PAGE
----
(A) Right to Appeal. An interested person aggrieved by an order of the probate court may appeal as provided by this rule.
(B) Orders Appealable to Court of Appeals. Orders appealable of right to the Court of Appeals are defined as and limited to the following:
(1) a final order affecting the rights or interests of a party to a civil action commenced in the probate court under MCR 5.101(C).
(2) a final order affecting the rights or interests of an interested person in a proceeding involving a decedent estate, the estate of a person who has disappeared or is missing, a conservatorship or other protective proceeding, the estate of an individual with developmental disabilities, or an inter vivos trust or a trust created under a will. These are defined as and limited to orders resolving the following matters:
(a) appointing or removing a personal representative, conservator, trustee, or trust protector as referred to in MCL 700.7103(n), or denying such an appointment or removal;
(b) admitting or denying to probate of a will, codicil, or other testamentary instrument;
(c) determining the validity of a governing instrument;
(d) interpreting or construing a governing instrument;
(e) approving or denying a settlement relating to a governing instrument;
(f) reforming, terminating, or modifying or denying the reformation, termination or modification of a trust;
(g) granting or denying a petition to consolidate or divide trusts;
(h) discharging or denying the discharge of a surety on a bond from further liability;
(i) allowing, disallowing, or denying a claim;
(j) assigning, selling, leasing, or encumbering any of the assets of an estate or trust;
(k) authorizing or denying the continuation of a business;
(l) determining special allowances in a decedent's estate such as a homestead allowance, an exempt property allowance, or a family allowance;
(m) authorizing or denying rights of election;
(n) determining heirs, devisees, or beneficiaries;
(o) determining title to or rights or interests in property;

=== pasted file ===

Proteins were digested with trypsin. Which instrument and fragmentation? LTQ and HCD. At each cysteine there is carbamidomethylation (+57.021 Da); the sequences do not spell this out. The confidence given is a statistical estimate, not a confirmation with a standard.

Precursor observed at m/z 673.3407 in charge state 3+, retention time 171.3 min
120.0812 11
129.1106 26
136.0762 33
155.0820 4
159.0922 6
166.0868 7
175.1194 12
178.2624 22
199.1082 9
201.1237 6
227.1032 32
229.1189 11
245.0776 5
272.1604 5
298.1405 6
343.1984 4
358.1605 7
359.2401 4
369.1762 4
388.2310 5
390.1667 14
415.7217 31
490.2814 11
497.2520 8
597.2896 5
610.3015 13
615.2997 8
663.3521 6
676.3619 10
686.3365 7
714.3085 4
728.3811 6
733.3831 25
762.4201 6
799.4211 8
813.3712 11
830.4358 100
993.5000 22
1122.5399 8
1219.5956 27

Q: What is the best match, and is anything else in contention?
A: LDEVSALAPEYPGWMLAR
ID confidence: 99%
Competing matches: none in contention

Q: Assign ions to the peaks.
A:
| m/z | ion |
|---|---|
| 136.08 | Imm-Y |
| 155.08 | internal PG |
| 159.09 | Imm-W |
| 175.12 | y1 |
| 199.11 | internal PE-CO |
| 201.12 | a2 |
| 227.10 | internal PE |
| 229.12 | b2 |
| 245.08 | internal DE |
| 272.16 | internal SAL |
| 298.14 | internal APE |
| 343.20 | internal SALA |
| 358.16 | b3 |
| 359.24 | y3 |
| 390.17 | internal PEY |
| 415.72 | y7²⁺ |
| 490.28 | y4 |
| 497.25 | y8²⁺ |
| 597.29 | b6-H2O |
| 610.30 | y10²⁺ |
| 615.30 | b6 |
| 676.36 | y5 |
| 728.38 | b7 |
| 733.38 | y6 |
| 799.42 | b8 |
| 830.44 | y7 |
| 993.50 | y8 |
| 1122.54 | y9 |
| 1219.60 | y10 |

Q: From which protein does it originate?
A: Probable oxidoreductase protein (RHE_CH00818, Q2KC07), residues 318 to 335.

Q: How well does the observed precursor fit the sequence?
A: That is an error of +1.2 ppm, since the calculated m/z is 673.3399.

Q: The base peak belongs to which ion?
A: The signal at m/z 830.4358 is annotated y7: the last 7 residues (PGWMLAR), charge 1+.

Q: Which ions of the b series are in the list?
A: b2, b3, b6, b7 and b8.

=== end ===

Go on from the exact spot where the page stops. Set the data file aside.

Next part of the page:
(p) authorizing or denying partition of property;
(q) authorizing or denying specific performance;
(r) ascertaining survivorship of parties;
(s) granting or denying a petition to bar a mentally incompetent or minor wife from dower in the property of her living husband;
(t) granting or denying a petition to determine cy pres;
(u) directing or denying the making or repayment of distributions;
(v) determining or denying a constructive trust;
(w) determining or denying an oral contract relating to a will;
(x) allowing or disallowing an account, fees, or administration expenses;
(y) surcharging or refusing to surcharge a fiduciary or trust protector as referred to in MCL 700.7103(n);
(z) determining or directing payment or apportionment of taxes;
(aa) distributing proceeds recovered for wrongful death under MCL 600.2922;
(bb) assigning residue;
(cc) granting or denying a petition for instructions;
(dd) authorizing disclaimers.
(ee) allowing or disallowing a trustee to change the principal place of a trust’s administration;
(3) other appeals as may be hereafter provided by statute.
(C) Final Orders Appealable to Circuit Court. All final orders not enumerated in subrule (B) are appealable of right to the circuit court. These include, but are not limited to:
(1) a final order affecting the rights and interests of an adult or a minor in a guardianship proceeding;
(2) a final order affecting the rights or interests of a person under the Mental Health Code, except for a final order affecting the rights or interests of a person in the estate of an individual with developmental disabilities.
(D) Interlocutory Orders. An interlocutory order, such as an order regarding discovery; ruling on evidence; appointing a guardian ad litem; or suspending a fiduciary for failure to give a new bond, to file an inventory, or to render an account, may be appealed only to the circuit court and only by leave of that court. The circuit court shall pay particular attention to an application for leave to appeal an interlocutory order if the probate court has certified that the order involves a controlling question of law as to which there is substantial ground for difference of opinion and that an immediate appeal may materially advance the termination of the litigation.
(E) Transfer of Appeals From Court of Appeals to Circuit Court. If an appeal of right within the jurisdiction of the circuit court is filed in the Court of Appeals, the Court of Appeals may transfer the appeal to the circuit court, which shall hear the appeal as if it had been filed in the circuit court.
(F) Appeals to Court of Appeals on Certification by Probate Court. Instead of appealing to the circuit court, a party may appeal directly to the Court of Appeals if the probate court certifies that the order involves a controlling question of law as to which there is substantial ground for difference of opinion and that an appeal directly to the Court of Appeals may materially advance the ultimate termination of the litigation. An appeal to the Court of Appeals under this subrule is by leave only under the provisions of MCR 7.205. In lieu of granting leave to appeal, the Court of Appeals may remand the appeal to the circuit court for consideration as on leave granted.